More than a decade has passed since the Renewable Fuel Standard was greatly expanded in the 2007 energy bill. The federal mandate requires 36 billion gallons of biofuels (primarily corn ethanol) to be blended with U.S. gasoline and diesel by 2022. While recent news has been dominated by the impact of the policy for small petroleum refiners, the fuel standard has a history of harming a broad range of stakeholders, including federal taxpayers. Joined by a long list of strange bedfellows including small engine manufacturers, consumer advocates, the food industry, anti-hunger groups, environmentalists and livestock groups, Taxpayers for Common Sense believes the biofuels mandate has caused more harm than good for most – except for maybe one notable exception, corn growers.
Unfortunately, the recent debate in Washington has ignored most of these interested parties, focusing instead on a fight between the oil and corn industries over the future of the standard. The oil industry, representing “obligated parties,” or those required to comply with the standard, point to high costs for Renewable Identification Numbers (each gallon of biofuel produced is assigned a unique number, which can then be bought, sold or traded) as the reason for the recent bankruptcy of Philadelphia Energy Solutions. As an independent merchant refiner, Philadelphia Energy Solutions purchases Renewable Identification Numbers to meet fuel standard requirements instead of blending ethanol with gasoline itself.
Sen. Ted Cruz, a Republican opponent of both ethanol subsidies and the Renewable Fuel Standard from oil-rich state of Texas, held up confirmation of a U.S. Department of Agriculture undersecretary for months until he secured a White House meeting on the issue. Last week, Cruz and three other senators from oil and corn states met with White House officials to attempt to strike a deal on some administrative reforms. Another meeting was held with the oil and biofuels industries, including representatives from two ethanol and biodiesel facilities that have received at least $24 million in taxpayer subsidies from 2009-16 through the Department of Agriculture’s Bioenergy Program for Advanced Biofuels. Attendees reportedly discussed capping identification number prices in exchange for a year-round waiver of E15, or 15 percent ethanol (most gasoline is currently blended with E10 – 10 percent ethanol). Summertime E15 sales have been restricted due to ozone concerns – it is more polluting that E10 – not to mention liability issues with E15 and a restriction on its use in older vehicles and small engines.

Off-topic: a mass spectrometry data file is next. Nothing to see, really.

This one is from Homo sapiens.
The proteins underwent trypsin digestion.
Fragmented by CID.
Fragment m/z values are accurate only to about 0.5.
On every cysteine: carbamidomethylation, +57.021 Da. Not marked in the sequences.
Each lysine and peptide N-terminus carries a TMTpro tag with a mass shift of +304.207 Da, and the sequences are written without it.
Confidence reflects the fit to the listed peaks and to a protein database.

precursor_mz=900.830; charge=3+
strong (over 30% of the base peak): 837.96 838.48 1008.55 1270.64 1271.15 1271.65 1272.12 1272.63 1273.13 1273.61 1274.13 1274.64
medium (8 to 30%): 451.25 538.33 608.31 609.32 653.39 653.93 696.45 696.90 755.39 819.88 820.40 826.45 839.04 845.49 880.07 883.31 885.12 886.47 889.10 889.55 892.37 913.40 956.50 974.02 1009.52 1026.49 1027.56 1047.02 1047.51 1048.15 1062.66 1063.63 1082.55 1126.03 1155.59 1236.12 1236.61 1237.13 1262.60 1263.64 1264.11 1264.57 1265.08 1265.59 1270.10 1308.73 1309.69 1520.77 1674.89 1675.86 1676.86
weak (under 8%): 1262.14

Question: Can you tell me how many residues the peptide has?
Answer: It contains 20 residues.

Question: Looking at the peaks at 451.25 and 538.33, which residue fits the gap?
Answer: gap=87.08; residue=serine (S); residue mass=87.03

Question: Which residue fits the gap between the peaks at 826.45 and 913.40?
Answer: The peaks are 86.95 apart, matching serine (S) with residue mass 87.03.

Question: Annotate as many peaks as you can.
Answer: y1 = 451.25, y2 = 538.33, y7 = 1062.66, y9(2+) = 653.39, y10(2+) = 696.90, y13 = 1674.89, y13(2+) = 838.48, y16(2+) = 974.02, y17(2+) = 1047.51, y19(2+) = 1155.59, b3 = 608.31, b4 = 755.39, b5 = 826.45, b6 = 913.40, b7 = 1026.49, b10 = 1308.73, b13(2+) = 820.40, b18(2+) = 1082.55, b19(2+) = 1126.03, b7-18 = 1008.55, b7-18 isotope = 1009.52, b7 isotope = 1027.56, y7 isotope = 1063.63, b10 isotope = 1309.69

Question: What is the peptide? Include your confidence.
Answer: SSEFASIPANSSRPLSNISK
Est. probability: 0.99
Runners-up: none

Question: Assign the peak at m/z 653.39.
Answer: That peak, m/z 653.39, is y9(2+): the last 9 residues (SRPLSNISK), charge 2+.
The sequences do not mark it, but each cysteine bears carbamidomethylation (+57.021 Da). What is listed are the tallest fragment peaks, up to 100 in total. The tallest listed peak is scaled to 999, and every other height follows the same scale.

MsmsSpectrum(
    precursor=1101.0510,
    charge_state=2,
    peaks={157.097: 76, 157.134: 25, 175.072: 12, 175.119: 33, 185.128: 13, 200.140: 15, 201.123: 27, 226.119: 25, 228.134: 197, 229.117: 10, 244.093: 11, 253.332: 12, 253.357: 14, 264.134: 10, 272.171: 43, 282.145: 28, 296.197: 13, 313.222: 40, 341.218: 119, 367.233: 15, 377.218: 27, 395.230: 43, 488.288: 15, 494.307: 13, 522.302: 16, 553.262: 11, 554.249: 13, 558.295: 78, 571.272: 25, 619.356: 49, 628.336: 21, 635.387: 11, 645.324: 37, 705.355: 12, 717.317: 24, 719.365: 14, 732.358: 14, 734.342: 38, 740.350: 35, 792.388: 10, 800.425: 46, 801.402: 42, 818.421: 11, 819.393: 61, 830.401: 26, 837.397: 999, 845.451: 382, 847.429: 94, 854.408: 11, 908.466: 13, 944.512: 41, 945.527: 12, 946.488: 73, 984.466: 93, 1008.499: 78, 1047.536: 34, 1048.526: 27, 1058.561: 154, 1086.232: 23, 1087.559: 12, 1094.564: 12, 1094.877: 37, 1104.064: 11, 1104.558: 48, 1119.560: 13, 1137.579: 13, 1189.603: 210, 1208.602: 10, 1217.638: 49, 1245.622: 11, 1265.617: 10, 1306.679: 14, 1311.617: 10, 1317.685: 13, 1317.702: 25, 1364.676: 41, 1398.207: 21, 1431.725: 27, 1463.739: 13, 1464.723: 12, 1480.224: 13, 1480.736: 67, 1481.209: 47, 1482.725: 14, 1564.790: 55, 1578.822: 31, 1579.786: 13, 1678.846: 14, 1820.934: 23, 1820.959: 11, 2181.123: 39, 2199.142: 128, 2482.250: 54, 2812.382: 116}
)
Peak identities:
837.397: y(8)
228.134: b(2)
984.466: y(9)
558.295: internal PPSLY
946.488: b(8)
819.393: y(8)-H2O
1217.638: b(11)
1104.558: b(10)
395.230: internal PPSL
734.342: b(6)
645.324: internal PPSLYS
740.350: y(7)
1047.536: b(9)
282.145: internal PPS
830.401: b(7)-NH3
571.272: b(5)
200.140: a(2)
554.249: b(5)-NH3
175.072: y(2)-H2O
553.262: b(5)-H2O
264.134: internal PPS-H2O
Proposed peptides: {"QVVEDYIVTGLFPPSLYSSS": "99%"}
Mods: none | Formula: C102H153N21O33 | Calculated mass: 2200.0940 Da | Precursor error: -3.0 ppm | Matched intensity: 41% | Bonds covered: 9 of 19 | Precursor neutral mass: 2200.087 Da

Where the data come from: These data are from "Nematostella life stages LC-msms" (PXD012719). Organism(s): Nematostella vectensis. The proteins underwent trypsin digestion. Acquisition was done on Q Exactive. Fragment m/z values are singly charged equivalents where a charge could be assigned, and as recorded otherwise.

The corn and ethanol industries have so far been reluctant to accept lower renewable identification number costs for year-round E15 sales. The University of Illinois projects the oil industry would benefit more than corn if these administrative changes were implemented in tandem. Iowa GOP Sen. Chuck Grassley’s indicated after last week’s meeting that participants agreed to study economic impact analyses of these proposals moving forward.
The problem with this approach is that it considers only a sampling of the negative impacts of the Renewable Fuel Standard. The oil and corn industries may be the most politically powerful interests concerned about this policy, but policymakers need to assess the full history of the standard, detailing higher costs on the poor, taxpayers, small engine owners and consumers alike. In 2008, former Texas Gov. Rick Perry (now secretary of energy) requested that the Environmental Protection Agency waive Renewable Fuel Standard requirements due to high food prices (as most biofuels are produced from food-based feedstocks such as corn and soybeans). In 2012, Perry and 10 other governors requested waivers from the corn ethanol mandate given the historic U.S. drought and its impact on record corn prices. And earlier this year, Democratic Gov. Carney of Delaware requested a Renewable Fuel Standard waiver due to high costs for refiners in his and other states.
For many years, my organization has worked closely with a broad range of stakeholders, from the oil refiners, to the grocers, conservationists, anti-poverty policy wonks and others, to look for a solution that works for everyone. Policymakers need to take the same approach and engage a broad range of stakeholders to fully assess the policy’s failings over the past decade and the most promising opportunities for reform. Only then will a comprehensive solution be found.